"In more recent times, the public has gotten more sophisticated, better information and realizes a cancer diagnosis is not a death sentence," he said. "It no longer carries as much of that horrible sense of doom that it used to."

Prostate Cancer Diagnosis: Finding Trouble

But the drop in heart risks may mean problems in the study.

Dr. Nortin Hadler, a professor of medicine and microbiology/immunology at the University of North Carolina said that given the lack of screening in Sweden, it's possible that the increase in heart disease is because that was why patients were coming to the doctor in the first place.

He explained that patients getting a prostate test were likely to be at the doctor's office for another reason, and in later years, with more awareness of prostate cancer, that effect was lessened.

"We don't know why these particular individuals who are diagnosed with prostate cancer decided to get the diagnosis," Hadler said. "The answer may be that something else brought them to the doctor, and as part of the doctor's approach ... they did a much more general exam."

But others said that possibility did not confound the study.

"The suicide portion of it verifies an American study that was done several years ago," said Dr. Otis Brawley of the American Cancer Society. Suicide and heart risks are part of what physicians need to discuss with patients before prostate screening, he said.

A Finding With Unclear Meanings

"Although it's an important cause of death, most men who get prostate cancer don't die of it, and I think that knowledge is becoming more and more widespread," Stampfer said. "That was the initial motivation for our study, to explore further what the potential impact a diagnosis of cancer might bring."

Of course, not all diagnoses of cancer are even correct.

While focusing on men with prostate cancer, the study also casts some light on the perils of false positives resulting from increased cancer screening.

The topic of screening's possible perils drew headlines last month when a government task force suggested that mammograms may be unnecessary for younger women at a lower risk of breast cancer. Similar discussions are taking place, albeit less publicly, about other forms of cancer.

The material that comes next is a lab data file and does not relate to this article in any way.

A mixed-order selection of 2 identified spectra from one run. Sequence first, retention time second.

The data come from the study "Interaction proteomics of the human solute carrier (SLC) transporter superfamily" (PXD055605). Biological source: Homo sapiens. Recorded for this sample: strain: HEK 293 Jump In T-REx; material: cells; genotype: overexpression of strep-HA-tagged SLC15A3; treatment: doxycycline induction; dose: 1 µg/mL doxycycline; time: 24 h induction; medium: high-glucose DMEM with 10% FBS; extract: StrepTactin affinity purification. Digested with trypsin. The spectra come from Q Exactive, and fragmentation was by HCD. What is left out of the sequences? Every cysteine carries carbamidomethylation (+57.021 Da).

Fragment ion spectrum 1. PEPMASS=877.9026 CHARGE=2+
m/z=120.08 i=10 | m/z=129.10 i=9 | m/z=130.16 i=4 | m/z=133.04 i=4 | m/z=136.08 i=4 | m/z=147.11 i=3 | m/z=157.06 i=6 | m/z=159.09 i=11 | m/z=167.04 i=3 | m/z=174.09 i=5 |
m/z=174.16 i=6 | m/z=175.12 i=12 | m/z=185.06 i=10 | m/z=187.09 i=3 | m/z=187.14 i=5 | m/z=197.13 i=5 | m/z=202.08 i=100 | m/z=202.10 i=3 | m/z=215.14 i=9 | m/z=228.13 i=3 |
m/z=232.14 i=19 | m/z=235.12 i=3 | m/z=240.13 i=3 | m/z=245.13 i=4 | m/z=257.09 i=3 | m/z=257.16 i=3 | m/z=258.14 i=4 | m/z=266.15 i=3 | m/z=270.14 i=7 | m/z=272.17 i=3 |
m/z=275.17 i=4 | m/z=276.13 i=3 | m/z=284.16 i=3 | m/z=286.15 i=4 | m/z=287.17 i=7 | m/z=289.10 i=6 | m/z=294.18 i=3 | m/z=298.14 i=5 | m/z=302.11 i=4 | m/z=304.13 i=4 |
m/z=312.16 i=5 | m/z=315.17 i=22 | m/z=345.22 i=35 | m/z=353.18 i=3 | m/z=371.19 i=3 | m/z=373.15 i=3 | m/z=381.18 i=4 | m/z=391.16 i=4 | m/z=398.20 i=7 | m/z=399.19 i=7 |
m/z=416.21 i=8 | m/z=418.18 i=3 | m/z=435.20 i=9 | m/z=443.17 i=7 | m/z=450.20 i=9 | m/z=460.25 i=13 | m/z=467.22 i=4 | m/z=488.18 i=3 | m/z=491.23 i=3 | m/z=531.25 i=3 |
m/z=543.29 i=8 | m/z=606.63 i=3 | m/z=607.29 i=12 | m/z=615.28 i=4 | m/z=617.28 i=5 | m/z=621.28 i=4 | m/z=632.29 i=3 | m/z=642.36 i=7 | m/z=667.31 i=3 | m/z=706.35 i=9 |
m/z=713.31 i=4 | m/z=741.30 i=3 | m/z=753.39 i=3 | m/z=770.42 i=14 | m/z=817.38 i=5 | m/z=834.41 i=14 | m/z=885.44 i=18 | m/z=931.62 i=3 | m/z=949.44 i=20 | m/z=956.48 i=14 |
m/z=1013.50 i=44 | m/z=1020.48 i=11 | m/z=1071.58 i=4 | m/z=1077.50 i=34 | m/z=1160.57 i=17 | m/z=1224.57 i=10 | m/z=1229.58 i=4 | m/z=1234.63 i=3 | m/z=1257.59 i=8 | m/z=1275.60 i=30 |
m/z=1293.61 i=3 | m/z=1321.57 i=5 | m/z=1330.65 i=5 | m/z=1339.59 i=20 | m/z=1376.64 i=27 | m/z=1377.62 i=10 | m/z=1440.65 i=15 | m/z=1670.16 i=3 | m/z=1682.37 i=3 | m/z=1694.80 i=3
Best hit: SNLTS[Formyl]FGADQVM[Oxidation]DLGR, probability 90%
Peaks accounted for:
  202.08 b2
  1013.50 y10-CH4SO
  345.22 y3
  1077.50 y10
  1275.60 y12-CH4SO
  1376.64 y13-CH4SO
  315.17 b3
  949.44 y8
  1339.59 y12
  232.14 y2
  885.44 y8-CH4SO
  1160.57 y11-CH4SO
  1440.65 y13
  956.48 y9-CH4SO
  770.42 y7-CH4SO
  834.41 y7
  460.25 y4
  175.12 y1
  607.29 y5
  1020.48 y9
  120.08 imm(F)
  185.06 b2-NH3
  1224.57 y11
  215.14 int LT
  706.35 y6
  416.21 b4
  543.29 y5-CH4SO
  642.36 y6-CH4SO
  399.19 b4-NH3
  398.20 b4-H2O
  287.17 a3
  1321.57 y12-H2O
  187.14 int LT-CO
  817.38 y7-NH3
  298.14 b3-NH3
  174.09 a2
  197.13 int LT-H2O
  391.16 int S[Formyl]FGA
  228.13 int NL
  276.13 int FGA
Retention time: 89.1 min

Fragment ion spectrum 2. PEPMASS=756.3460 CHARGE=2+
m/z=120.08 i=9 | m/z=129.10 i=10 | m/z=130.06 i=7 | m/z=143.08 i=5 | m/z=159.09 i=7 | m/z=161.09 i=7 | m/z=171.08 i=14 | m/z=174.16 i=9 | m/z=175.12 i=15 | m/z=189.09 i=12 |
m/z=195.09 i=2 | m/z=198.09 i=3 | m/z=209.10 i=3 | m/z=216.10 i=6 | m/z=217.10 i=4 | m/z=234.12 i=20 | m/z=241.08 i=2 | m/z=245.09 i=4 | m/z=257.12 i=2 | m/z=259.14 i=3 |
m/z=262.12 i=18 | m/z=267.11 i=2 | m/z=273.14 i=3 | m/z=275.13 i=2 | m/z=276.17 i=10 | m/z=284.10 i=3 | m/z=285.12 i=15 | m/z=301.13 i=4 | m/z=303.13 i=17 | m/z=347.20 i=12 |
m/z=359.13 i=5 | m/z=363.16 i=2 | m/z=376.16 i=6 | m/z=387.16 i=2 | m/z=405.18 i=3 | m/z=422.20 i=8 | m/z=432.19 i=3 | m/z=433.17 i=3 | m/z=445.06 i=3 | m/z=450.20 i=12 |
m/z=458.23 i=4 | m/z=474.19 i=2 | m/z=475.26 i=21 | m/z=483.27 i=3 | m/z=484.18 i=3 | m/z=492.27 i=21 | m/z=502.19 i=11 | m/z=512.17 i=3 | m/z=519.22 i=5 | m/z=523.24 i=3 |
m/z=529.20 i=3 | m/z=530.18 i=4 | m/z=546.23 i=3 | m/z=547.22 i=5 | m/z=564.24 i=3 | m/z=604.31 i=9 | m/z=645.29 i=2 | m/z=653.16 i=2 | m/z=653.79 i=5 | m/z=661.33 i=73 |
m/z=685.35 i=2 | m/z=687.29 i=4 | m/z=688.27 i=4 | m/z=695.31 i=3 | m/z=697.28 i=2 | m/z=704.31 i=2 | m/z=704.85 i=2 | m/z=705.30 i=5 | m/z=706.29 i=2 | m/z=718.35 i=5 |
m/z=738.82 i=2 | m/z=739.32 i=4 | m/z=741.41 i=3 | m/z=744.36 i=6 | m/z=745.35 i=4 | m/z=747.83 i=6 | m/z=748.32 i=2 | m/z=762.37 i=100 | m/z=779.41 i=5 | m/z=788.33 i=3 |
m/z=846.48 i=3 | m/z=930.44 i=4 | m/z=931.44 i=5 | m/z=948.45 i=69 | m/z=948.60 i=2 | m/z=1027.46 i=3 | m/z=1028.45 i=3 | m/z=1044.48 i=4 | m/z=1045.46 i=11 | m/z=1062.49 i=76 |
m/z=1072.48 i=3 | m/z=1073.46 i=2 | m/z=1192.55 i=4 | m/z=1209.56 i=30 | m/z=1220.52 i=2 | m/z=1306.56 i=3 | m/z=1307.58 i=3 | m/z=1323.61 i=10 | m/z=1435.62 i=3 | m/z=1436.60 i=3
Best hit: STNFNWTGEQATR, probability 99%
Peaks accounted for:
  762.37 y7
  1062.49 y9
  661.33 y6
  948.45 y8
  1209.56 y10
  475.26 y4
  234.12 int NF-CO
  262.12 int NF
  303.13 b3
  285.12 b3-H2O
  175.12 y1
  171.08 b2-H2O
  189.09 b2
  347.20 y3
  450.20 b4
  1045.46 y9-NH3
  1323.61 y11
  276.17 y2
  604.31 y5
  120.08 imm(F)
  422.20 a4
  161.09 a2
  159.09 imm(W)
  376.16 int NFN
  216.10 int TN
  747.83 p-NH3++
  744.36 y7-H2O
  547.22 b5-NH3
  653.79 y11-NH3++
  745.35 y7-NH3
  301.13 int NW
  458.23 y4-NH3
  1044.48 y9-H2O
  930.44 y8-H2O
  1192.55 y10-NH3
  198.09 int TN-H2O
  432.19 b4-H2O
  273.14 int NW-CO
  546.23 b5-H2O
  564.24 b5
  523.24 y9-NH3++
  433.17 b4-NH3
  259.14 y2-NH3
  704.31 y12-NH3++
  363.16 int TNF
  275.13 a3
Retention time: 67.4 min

"Most of the controversy relies on whether the screening advances the people who were screened," Hadler said.

Hadler said he advocates diagnostic screening -- screening in response to a symptom the patient notices -- rather than general screening, "which is a response to a date on the calendar."

"The data suggests that we don't have to do screening, with mammography or PSA, to increase the likelihood of saving lives," he said, although he added that risks for incontinence and impotence following prostatectomy are better reasons than those listed in this study to reconsider screening.

But while prostate cancer screening guidelines recommend patients speak with their doctors about the risks and benefits of prostate cancer screening, in practice, primary care physicians do not have the time to have those conversations with their patients.

For that reason, Brawley said, he has asked staffers at the American Cancer Society to create a pamphlet to explain the risks and benefits to patients, since he realizes the problem of time, and said it may be better spent.

"I'd rather him talk about them not smoking and talk about them not gaining weight," he said.

But screening will present a problem as long as doctors cannot tell whether a tumor will kill a patient or whether it will grow so slowly that the patient will die of something else, and so treatment is unnecessary.

In the end, Brawley said, it isn't that screening is ineffective, but that it is not the magic bullet that it has been made out to be in saving lives.

"In many cancers, we have overly hyped screening," Brawley said. "It doesn't mean that screening is not beneficial; it means we promised more that screening cannot provide."

Ultimately, Hadler said, screening requires an answer to the question of how deadly the prostate cancer that may be found is in the first place, but doctors do not have that answer yet.

"Do I have a prostate cancer that I will die with, or do I have a prostate cancer that I will die from, and do we have a test available that will distinguish between the two possibilities?" he said.

Top Stories

Top Stories

Top Stories

Top Stories

ABC News Live

ABC News Live

24/7 coverage of breaking news and live events